direct my question to the Leader of the House. We all know that the policy of the new dispensation is not limited to giving hero status to the liberation war heroes only but also to the entertainers. For example, Oliver Mtukudzi was declared a hero. My question is, what about George Shaya because all these entertainers used to go and watch soccer when George Shaya playing. Thank you.
THE MINISTER OF HOME AFFAIRS AND CULTURAL
HERITAGE (HON. KAZEMBE): Thank you Madam President. I
would like to sincerely thank the Hon. Senator for the question. I do agree with the Hon. Senator that George Shaya did a very critical role, he is indeed a legend in any language- [HON. SENATORS: Hear, hear.] – Anyone who knows soccer cannot talk about soccer without talking about George Shaya. He was a soccer star for five years, which is something that nobody else has done but him. So I agree, I had a conversation yesterday with the Minister of Sports and she told me that ZIFA had applied and an application was made. Madam President, I would like to believe that the papers are in the process but I am not in a position to say what will happen. As Ministry, we are not responsible for the conferment but I do agree and subscribe to the fact that George
Shaya was and is a legend, even in his death. I thank you [HON.
SENATORS: Hear, hear.] –
*HON. SEN. DENGA: My question is directed to the Minister of
Transport and Infrastructural Development. I want to thank the Government for declaring all the roads as a national disaster. My question is, in the new farms we have seen that the farmers are ploughing near the roads because they have ploughed close to the roads. What is your Ministry saying where people have closed the contours which help water out of the roads?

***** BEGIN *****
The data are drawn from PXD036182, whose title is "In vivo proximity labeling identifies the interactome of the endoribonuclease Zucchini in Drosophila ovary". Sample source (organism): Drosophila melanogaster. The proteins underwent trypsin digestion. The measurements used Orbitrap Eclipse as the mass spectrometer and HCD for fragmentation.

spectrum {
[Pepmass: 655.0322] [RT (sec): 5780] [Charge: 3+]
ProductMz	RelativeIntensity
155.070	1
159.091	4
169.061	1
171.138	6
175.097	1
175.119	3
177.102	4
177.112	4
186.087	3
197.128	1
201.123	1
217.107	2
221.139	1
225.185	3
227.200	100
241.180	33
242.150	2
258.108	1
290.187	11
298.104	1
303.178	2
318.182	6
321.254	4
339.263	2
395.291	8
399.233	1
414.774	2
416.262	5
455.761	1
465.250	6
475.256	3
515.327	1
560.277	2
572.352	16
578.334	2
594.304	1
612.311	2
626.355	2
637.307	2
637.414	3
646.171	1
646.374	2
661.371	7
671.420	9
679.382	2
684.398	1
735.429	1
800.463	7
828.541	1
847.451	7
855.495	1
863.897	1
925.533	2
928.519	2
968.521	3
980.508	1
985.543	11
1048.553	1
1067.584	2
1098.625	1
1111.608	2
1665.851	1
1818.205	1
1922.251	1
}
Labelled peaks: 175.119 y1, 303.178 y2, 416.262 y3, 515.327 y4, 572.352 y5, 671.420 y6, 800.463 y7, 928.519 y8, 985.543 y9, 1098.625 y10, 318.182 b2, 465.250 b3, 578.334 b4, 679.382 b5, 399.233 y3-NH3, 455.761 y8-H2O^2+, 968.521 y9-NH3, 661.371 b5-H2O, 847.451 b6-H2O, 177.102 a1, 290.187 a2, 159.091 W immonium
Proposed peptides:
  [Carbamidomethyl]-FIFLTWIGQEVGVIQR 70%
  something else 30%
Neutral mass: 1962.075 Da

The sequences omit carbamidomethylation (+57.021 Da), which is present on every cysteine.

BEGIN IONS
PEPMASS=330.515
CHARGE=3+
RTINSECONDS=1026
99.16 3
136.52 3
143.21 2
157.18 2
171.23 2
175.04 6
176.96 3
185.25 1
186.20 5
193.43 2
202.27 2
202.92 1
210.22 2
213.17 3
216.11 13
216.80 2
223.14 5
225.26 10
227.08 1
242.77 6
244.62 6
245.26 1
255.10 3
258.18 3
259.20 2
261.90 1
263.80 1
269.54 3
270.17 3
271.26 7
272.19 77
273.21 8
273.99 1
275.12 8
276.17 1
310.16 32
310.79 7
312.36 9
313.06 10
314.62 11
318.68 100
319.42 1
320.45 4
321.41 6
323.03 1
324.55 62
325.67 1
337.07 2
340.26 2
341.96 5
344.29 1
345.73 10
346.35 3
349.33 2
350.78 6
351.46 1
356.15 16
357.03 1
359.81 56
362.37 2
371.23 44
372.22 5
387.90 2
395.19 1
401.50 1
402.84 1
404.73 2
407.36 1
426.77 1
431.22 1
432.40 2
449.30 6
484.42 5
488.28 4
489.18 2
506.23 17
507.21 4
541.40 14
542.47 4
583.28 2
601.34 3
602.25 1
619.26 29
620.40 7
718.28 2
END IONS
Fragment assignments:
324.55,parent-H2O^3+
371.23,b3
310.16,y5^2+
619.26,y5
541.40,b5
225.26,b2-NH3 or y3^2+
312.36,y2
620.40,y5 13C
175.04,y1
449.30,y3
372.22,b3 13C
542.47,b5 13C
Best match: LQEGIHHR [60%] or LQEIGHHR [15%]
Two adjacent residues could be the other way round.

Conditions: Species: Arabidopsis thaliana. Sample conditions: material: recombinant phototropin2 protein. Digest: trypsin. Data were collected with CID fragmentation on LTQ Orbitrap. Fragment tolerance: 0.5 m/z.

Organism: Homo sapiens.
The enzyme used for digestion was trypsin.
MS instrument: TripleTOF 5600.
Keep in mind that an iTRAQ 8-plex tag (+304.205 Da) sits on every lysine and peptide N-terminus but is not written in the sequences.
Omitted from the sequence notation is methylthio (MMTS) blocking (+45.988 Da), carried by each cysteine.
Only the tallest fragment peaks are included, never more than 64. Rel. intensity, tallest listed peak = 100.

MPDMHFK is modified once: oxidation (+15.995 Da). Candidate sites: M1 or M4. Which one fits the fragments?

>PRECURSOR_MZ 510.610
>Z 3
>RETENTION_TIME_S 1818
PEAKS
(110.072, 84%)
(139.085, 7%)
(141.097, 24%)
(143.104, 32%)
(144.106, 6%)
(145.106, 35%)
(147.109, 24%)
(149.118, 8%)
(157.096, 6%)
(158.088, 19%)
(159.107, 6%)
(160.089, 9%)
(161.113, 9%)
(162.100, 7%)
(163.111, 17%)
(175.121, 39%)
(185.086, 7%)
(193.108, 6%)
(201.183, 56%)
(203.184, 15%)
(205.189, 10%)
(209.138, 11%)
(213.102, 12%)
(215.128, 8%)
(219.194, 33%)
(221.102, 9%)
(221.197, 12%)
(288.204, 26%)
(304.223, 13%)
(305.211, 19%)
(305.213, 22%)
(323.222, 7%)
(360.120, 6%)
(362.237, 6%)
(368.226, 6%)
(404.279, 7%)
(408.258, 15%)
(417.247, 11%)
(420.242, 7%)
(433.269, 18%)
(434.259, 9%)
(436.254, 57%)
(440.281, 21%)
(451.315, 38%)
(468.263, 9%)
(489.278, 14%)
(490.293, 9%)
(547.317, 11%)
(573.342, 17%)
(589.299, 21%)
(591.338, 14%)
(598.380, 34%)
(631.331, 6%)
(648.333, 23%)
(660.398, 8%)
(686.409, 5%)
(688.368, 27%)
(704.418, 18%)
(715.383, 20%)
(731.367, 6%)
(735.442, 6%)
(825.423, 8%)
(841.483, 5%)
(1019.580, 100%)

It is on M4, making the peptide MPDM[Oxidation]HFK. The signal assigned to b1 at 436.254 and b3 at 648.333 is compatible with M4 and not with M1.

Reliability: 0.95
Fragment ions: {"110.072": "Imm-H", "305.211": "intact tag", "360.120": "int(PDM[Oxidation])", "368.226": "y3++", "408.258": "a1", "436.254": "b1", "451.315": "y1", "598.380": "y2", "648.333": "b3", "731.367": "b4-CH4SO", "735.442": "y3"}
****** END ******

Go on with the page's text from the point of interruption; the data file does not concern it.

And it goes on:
*THE MINISTER OF TRANSPORT AND
INFRASTRUCTURAL DEVELOPMENT (HON. MHONA): Thank
you Madam President, I also want to thank Hon. Sen. Denga for posing a question about our roads which are a danger zone. The President has taken it upon himself that after the heavy rains, we should come together and mend our roads and that is what is happening right now. What the Hon. Sen. Denga wants to know is that we did not adopt all the roads but we looked at the traffic of the roads, whether they lead to hospitals, schools or not. So these are the roads which we treat as emergency. We did not adopt only in the urban areas but also in the rural areas. What we are looking at when constructing these roads is, when the road passes through a farm, we make sure that when we have finished we leave the farm in the condition that we found it.
As we are going about, I think you should let us know what we should do on those roads. I am happy that we come from the same area and it is important that after this, you should come and see me so that I will go and access the roads.
*HON. SEN. SIPANI-HUNGWE: Thank you Madam Speaker.
My question is directed to the Leader of the House. We are proud of her because she is here all the time. My first question is on education; we have this pandemic and many of our relatives have died. Are all the teachers vaccinated? Some of our relatives died after children had attended school and we found that this virus was brought about by the children. We have quite a number of people who got sick. Are all the teachers vaccinated against this virus because they are going to be in contact with children, both at boarding schools or day scholars? Secondly, we are preparing for census and mostly teachers are the ones who go about counting people. We are appealing that when they come, they should show us that they have been vaccinated because they will come and spread the virus to us in the rural areas.
*THE MINISTER OF INFORMATION, PUBLICITY AND BROADCASTING SERVICES (HON. SEN. MUTSVANGWA):
Thank you Madam President, I also want to thank Hon. Sen. Hungwe for the two questions. On the first one, we are really blessed because our